New Switches for Scaled-Up Architectures

Arthur Cole

Everyone knows that configuring switch architectures is no walk in the park. And now that cloud enthusiasts are looking to scale resources to unimaginable levels, that job is likely to get a lot harder.

But for those of you who can still appreciate the beauty of a well-designed server cluster (at least, after all the work is done), there are a number of new switching options that promise to make the underlying infrastructure not only bigger and faster, but more elegant as well.

Oracle, for one, has impressed many switch aficionados with its latest entry into the high-density realm. The company has released the Sun Network 10 GbE Switch 72p, a top-of-the-rack device that provides, you read that right, 72 10 GbE ports in a 1U chassis. The system provides 40 GbE uplinks for aggregating such a high number of blades and rack-mounts, with the added benefit of tying it all together with a quarter of the cabling needed for multiple lower-port-count switches.

About the only downside here, according to The Yankee Group anyway, is that Oracle, even with the Sun acquisition under its belt, does not have a lot of experience managing such large-scale networks. The company is still working to integrate the XVM Ops Center package into Oracle Enterprise Manager, but it lacks the kind of networking acumen that HP and IBM have gained through partnerships and acquisitions. If Oracle really wanted to ramp up its networking credentials, however, there is no lack of available targets that could do just that.

Not that I'm dropping any names, but Voltaire also happens to be out with a new 24-port 10 GbE switch, the Vantage 6024. It's a smaller switch, to be sure, but when linked to the Vantage 8500 switch through the company's Unified Fabric Manager, you gain a single logical entity capable of scaling up to more than 3,400 ports. That is, after all, the advantage of a strong network fabric -- the ability to ramp up the port count gradually, rather than shell out big bucks for a major increase all at once.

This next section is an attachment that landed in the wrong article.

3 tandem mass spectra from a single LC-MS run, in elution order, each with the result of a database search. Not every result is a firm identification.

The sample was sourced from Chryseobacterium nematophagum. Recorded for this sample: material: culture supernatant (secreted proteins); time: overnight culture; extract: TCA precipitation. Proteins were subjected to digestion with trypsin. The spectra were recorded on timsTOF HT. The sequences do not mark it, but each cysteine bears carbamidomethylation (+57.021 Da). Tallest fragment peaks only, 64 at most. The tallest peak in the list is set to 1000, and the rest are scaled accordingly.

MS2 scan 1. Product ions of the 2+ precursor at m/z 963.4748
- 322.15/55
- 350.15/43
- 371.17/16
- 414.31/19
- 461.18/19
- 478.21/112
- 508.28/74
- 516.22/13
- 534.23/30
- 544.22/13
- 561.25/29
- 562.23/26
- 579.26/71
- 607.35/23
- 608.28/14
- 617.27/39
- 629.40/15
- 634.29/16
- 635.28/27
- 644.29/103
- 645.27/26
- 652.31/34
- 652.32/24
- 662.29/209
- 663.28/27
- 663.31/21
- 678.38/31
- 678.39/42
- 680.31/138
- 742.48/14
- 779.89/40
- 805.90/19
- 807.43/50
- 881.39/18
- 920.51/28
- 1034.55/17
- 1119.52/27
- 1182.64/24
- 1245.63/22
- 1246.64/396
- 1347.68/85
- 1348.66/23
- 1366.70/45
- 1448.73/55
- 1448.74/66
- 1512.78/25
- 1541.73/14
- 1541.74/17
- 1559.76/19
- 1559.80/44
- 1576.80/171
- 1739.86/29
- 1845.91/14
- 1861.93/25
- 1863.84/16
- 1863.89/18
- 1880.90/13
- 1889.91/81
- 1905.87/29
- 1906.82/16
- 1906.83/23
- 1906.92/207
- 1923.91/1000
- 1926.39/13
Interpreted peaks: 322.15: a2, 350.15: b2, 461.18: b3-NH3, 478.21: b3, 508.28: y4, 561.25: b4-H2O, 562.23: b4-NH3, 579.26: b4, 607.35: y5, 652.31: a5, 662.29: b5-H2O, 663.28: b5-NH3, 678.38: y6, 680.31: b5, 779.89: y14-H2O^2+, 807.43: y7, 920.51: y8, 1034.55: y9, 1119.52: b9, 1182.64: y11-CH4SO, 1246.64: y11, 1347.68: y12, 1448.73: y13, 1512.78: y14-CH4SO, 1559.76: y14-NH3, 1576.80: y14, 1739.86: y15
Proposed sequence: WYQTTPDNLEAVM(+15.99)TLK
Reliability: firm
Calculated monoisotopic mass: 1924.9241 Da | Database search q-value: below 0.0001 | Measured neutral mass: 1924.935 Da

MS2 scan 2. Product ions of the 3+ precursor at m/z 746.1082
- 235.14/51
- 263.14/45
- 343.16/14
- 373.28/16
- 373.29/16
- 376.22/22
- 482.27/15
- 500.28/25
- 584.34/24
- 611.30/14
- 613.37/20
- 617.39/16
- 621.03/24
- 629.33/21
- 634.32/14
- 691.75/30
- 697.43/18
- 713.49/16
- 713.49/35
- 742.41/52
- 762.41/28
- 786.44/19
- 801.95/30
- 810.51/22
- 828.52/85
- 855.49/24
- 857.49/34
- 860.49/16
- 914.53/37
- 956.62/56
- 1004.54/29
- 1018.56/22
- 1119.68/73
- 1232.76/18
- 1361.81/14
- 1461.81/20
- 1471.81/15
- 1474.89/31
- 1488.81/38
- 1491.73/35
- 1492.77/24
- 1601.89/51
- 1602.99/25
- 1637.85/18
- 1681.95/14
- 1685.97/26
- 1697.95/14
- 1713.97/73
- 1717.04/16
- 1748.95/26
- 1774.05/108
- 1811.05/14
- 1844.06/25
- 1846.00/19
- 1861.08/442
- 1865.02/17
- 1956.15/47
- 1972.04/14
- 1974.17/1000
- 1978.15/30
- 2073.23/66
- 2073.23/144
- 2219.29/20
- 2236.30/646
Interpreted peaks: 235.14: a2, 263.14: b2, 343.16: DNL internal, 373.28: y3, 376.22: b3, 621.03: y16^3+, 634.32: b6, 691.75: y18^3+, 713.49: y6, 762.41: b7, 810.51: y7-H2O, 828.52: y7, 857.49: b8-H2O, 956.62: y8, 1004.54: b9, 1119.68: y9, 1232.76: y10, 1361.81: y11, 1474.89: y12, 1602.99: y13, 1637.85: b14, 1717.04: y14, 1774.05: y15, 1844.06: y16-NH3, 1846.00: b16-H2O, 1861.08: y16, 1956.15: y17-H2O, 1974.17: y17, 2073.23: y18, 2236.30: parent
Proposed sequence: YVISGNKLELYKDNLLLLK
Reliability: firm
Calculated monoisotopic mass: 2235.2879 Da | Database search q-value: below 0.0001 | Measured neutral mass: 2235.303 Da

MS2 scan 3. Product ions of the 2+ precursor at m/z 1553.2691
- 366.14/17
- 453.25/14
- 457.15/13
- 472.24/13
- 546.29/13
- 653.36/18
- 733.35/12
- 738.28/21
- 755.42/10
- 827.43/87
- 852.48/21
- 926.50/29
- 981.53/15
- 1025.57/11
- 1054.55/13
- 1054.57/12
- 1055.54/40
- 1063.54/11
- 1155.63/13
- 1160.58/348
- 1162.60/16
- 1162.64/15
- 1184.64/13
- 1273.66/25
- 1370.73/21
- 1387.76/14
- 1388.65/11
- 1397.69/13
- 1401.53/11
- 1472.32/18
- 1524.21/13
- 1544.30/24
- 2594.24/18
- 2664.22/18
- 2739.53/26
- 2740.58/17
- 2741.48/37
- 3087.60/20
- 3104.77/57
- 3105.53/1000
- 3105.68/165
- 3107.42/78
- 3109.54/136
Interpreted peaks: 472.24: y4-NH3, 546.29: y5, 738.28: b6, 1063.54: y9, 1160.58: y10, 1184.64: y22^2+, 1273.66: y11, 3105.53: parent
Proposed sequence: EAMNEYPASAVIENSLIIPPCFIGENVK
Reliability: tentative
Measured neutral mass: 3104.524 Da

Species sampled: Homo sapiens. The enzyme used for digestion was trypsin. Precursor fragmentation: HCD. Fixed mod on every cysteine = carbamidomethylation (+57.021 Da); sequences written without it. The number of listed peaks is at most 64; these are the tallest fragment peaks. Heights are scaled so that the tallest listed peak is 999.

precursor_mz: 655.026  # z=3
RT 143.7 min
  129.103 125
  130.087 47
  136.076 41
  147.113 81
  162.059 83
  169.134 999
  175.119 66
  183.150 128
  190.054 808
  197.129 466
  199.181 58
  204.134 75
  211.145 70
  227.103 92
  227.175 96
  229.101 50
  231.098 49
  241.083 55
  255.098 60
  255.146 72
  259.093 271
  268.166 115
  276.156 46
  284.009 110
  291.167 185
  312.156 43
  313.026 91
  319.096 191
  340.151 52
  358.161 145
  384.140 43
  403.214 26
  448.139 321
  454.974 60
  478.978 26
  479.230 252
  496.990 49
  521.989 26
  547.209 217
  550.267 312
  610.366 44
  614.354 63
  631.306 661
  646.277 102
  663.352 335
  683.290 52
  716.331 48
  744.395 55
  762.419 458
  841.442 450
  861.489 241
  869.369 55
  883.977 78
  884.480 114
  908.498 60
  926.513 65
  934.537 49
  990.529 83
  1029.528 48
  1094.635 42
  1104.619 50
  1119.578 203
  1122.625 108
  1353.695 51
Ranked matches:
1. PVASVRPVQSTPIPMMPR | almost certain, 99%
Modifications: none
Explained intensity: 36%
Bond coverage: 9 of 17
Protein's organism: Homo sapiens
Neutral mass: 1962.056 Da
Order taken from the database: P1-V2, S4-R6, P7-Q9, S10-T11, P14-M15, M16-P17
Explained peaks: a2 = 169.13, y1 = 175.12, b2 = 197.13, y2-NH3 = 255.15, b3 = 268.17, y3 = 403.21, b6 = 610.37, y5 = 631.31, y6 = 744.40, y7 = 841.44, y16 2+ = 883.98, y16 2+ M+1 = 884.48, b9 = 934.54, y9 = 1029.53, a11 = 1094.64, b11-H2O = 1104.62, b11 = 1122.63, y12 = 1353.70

Is it possible, though, that all this router/switch nonsense could be a thing of the past in the next few years? Among the many demos at Research@Intel day at the Computer History Museum earlier this month was the RouterBrick, a server backplane that provides direct connectivity to the network. It comes with an aggregation feature that pools individual server ports into a single entity where they can be operated as unique entities for specific tasks or in tandem for heavier data loads.

In the early days of the Web, the catch-phrase (from Sun, coincidentally) was "The network is the computer." Now that we are all heading into the clouds at such a rapid rate and at the same time shifting focus away from servers and storage to networking, perhaps it's time to update that phrase to "The network is the data center."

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